Books and Me: The Holy CEO

Book Title: The Holy CEO

Author: Christian Fabre a.k.a Swami Pranavananda Brahmendra Avadhutaholy-ceo-500x500

I remember picking this book and dropping it back in the store without even reading the back cover on number of occasions. I am somehow averse to books that attempt to link spirituality to business directly.  The other reason probably could have been the fact that it was sub-titled ‘an autobiography’. After having read a few biographies and autobiographies, I began to sense a stereotyped approach to telling the story of one’s life. There was something inherently missing in most of them.

On this occasion, one of the many times when I went looking for answers to my dilemmas of running a small company – something in the book attracted me to read the back cover. I was instantaneously hooked, as the story seemed real and irrational at the same time.

How could a business man especially a foreign national turn to become a Swami? Even if this seemed plausible, how could a Swami straddle spiritual activities while running a for-profit company? Are you as surprised as me on hearing this? Yes! The author Christian Fabre, is the founder-director of the garment company and brand of his own name, while also being Swami Pranavananda Brahmendra Avadhuta.

The story seems to be an unusually honest retelling of a French man’s saga.  As he stumbled his way to India, to business, to spirituality, to becoming a Sadhu and accepting his guru’s dictum to continue his career in fashionable garments and use that as his spiritual practice (‘Sadhana’). His attempts to carry out his guru’s orders to try bringing spirituality into the material world seemed like a Bollywood flick.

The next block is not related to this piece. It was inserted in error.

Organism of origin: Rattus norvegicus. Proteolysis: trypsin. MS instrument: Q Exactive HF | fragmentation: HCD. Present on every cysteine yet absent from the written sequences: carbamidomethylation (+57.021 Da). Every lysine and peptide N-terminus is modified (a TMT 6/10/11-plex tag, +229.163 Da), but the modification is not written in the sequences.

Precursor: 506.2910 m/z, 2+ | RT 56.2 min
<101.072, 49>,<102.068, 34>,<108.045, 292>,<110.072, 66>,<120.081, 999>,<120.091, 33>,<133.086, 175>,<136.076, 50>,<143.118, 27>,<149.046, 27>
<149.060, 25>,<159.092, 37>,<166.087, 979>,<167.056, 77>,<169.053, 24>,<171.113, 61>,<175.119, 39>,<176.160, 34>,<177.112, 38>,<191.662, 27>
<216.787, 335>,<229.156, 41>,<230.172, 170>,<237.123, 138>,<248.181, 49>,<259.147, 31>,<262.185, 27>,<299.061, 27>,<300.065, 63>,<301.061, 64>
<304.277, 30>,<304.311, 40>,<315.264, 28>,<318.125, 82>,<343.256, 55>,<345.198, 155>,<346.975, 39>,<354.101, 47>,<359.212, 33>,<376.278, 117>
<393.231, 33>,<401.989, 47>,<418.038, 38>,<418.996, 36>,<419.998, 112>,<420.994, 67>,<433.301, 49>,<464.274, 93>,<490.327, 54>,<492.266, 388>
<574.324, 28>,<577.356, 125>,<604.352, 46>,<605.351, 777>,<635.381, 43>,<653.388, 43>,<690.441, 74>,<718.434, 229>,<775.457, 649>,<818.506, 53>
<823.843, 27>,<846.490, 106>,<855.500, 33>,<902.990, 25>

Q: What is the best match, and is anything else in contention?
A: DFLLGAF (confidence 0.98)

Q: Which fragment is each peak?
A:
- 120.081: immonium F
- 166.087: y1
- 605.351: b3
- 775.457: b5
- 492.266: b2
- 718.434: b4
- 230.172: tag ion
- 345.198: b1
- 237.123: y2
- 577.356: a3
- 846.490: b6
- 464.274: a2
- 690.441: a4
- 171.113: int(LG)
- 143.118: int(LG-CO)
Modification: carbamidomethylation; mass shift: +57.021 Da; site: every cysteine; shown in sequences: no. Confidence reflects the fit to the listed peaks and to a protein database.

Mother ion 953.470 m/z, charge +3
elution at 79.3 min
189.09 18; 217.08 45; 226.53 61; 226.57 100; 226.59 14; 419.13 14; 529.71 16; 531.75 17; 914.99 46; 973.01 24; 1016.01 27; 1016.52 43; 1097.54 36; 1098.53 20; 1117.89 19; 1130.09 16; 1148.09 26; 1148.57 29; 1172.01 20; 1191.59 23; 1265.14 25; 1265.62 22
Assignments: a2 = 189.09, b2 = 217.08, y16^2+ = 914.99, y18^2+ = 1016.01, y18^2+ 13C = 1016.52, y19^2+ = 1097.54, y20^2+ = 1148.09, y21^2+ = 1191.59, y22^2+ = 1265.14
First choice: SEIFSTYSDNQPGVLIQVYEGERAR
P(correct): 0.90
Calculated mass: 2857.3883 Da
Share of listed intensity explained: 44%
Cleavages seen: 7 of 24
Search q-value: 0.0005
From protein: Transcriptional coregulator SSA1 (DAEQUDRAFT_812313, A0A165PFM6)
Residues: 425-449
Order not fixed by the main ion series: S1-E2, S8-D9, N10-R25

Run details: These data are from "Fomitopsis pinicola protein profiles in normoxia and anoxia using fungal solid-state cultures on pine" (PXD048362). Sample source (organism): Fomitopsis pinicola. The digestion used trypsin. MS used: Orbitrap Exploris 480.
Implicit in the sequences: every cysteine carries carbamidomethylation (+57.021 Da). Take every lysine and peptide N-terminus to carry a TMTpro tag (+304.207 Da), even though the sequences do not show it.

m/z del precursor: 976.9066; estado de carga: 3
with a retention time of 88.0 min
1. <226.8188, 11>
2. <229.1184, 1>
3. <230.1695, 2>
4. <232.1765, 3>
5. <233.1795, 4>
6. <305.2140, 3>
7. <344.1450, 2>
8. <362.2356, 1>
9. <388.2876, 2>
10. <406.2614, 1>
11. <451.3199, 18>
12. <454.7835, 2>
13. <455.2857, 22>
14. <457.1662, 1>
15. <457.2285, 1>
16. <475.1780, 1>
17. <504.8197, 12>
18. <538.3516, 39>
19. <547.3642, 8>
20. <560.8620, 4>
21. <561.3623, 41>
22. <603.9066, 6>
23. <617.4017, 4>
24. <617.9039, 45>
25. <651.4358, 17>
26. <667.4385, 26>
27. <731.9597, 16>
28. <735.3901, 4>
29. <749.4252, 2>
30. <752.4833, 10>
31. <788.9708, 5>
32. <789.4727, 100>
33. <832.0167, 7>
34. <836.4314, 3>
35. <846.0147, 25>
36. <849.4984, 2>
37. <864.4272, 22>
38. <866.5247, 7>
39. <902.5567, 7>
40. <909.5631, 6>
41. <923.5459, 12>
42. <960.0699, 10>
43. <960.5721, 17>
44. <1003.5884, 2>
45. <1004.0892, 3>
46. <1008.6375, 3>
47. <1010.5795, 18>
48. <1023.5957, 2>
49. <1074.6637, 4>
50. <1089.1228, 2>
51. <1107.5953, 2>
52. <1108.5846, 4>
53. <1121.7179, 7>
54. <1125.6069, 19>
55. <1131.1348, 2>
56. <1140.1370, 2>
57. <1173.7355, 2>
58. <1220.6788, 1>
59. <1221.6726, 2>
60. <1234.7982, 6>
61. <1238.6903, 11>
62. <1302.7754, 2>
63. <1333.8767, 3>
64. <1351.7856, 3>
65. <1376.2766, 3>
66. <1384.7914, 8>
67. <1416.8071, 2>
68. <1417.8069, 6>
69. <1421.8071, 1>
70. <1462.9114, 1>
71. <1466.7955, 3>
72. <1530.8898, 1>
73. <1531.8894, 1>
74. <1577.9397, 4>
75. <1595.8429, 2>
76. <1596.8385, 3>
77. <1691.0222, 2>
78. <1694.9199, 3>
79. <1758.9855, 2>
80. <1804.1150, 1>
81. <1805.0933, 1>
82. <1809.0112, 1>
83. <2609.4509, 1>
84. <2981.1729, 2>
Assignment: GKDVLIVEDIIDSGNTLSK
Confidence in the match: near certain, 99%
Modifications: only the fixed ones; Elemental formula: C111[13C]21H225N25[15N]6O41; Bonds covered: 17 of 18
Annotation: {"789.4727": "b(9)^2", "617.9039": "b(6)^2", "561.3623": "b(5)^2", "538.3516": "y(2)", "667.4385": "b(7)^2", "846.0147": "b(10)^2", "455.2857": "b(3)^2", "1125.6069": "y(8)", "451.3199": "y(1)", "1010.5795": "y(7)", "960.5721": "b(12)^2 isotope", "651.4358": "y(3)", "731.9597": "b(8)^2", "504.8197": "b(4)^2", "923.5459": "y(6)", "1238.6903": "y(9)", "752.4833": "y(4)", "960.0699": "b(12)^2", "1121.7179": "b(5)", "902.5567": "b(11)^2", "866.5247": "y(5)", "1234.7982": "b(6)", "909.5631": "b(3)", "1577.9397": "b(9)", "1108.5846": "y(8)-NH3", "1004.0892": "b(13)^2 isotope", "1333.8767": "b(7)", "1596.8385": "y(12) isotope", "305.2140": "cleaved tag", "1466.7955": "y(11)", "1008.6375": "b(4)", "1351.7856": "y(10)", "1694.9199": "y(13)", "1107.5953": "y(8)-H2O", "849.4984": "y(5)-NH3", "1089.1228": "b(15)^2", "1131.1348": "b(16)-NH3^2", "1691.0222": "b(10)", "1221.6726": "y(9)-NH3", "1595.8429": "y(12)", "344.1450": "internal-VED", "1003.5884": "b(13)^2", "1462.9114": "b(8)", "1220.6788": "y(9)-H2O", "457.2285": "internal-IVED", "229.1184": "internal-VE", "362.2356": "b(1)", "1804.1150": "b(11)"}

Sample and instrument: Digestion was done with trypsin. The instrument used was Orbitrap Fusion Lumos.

The story is not linear – one that of a simple straight forward rags to riches but is a heart touching story of trying to be an entrepreneur, failing at it a number of times, struggling to keep an expat family, losing everything en-route  gaining the mother’s support and a great friendship to rise like a phoenix.

A very interesting feature of the book is the titled summary at the end which gives a short two to three line summary of every chapter contained in the book . It reminded me of the executive summary feature in Harvard Business Review which I admire and use extensively . But unlike any HBR issue I can assure you – you may not want to read the summary to figure out what to read in the book – it is an absolute page turner not only in pace but in wisdom!

His life is an inspiration to all those who believe that spirituality can be practiced while living and transacting in the material world. His current life style of balancing his ashram activities and his organizational business responsibilities make it seem like a dream come true. It encourages one to consider that values and business are probably not two separate threads but an enmeshed entity.

Apart from being an interesting read, the book is sprinkled with the highest wisdom from advaita philosophy based on the author’s experience.  Read the book at your own risk, for it will at the minimum leave you philosophical if not anything more!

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